unrelenting bloody vengeance is present. In the first film, Female Demon:
Ohyaku (1968), the female character Ohyaku and her lover are betrayed and
she goes through hell to bring justice at the edge of a sword. In this film
and in the following one, her name is Okatsu but again they are not the same
character. Other themes run through all three films as well - oppression
of the peasants, incredible cruelty displayed by the rulers and a society
where women are sexually exploited and badly treated. There is plenty of
action, a body count that Zatoichi would be proud of and it gets quite rough
and graphic with one torture scene that made me wince.
In a sense though this willingness to put that type of violence on the screen
was a sign of where Japanese film was headed but also a reminder from where
it came in only a decade. That is because the director is Nobuo Nakagawa,
the man who is generally given the title as the Godfather of Japanese Horror.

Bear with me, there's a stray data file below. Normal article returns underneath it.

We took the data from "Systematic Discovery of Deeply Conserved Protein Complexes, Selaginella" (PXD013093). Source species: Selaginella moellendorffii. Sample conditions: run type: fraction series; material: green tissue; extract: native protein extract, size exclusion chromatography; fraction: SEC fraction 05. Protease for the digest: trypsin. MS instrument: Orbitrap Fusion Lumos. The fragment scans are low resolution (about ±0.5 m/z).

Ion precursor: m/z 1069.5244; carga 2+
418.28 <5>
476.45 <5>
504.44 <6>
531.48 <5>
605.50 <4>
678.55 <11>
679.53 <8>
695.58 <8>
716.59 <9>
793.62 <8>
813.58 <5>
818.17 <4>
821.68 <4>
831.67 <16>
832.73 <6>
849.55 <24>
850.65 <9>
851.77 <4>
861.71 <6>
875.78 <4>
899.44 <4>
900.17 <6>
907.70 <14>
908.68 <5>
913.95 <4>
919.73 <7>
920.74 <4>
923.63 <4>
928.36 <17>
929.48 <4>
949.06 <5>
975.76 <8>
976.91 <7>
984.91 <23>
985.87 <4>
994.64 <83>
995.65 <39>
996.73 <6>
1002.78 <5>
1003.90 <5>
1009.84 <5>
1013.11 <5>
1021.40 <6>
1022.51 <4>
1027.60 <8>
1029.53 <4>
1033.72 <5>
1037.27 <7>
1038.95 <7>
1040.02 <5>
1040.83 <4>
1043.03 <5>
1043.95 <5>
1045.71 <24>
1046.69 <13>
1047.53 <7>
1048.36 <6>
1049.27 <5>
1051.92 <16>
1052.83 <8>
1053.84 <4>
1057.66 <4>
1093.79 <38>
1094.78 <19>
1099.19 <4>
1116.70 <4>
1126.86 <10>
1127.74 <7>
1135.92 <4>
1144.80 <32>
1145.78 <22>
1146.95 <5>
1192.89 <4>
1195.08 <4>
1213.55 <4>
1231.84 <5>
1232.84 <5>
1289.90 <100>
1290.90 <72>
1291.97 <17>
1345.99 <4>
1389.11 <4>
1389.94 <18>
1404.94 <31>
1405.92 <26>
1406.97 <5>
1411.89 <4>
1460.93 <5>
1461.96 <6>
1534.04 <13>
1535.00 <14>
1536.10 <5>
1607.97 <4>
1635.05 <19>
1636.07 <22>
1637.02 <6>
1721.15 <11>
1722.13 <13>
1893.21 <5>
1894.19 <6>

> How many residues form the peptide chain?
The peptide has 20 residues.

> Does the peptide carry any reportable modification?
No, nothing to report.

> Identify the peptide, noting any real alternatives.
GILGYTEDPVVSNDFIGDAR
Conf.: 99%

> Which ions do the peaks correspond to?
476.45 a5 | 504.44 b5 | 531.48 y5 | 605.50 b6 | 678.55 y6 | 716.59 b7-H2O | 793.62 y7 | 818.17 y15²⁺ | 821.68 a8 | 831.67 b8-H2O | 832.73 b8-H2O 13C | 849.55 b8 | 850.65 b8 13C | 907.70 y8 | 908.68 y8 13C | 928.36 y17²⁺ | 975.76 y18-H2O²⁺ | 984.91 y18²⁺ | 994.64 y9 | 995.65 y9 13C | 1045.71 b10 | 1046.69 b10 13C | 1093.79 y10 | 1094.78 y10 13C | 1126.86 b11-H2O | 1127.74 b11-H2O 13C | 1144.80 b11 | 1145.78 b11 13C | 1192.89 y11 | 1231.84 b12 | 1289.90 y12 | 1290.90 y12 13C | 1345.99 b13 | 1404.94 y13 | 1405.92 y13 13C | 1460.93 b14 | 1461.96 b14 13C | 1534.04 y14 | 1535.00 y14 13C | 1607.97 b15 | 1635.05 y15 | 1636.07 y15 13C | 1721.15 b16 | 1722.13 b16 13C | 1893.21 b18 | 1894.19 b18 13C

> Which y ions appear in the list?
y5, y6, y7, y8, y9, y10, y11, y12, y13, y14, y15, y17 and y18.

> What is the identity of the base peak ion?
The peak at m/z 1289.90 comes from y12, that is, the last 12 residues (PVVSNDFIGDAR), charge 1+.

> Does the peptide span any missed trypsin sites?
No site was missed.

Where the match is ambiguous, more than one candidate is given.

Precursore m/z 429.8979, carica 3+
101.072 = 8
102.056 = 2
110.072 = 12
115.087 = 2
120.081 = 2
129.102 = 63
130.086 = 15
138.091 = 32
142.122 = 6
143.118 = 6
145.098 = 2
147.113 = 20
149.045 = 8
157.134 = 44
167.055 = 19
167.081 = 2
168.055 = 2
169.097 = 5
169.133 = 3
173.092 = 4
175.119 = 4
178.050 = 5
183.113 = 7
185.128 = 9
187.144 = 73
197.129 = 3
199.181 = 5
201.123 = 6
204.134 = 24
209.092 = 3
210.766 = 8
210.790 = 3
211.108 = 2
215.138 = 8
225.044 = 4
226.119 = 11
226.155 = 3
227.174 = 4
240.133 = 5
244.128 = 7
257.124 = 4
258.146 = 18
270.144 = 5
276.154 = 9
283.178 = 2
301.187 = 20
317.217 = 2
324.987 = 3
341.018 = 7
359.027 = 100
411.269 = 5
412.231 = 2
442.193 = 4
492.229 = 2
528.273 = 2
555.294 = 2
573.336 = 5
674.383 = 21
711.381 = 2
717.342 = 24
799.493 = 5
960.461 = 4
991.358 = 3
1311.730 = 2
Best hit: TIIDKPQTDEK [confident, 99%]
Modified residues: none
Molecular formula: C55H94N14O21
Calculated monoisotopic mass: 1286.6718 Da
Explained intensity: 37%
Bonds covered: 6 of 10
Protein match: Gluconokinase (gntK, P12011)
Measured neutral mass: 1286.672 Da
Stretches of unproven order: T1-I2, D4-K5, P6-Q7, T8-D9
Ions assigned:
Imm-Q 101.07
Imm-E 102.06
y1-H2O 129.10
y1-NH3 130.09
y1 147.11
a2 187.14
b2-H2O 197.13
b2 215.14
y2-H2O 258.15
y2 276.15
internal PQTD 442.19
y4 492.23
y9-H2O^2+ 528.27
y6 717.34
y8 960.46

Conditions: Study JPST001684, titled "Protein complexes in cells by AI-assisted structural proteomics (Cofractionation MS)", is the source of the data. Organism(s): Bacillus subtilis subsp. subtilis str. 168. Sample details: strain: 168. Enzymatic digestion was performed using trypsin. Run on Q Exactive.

But his classic horror films such as Black Cat Mansion, The Woman Vampire
and The Ghost of Yotsuya were all atmosphere with very little gruesome violence.
Nobuo seems to have been able to adjust to the changing taste of audiences
- but in fact he basically stopped directing within a year of this film.
It is tax collecting time in some backwater province in Japan and that is
always a bad time of the year for the farmers - if they don't have enough
rice to pay or try and hide it they are cut down without impunity. One young
woman Rui (Reiko Oshida - who was later to appear in a few of the female
delinquent films) - helps an old lady escape into the confines of a dojo
run by the Makabe family - the father ( Kô Nishimura, an actor you
will see a lot of in Japanese films), the son and the daughter Okatsu. They
are given protection from the County Commissioner, the rapacious Shiozaki
(Kenji Imai - with a face that made him a perennial bad guy). The son though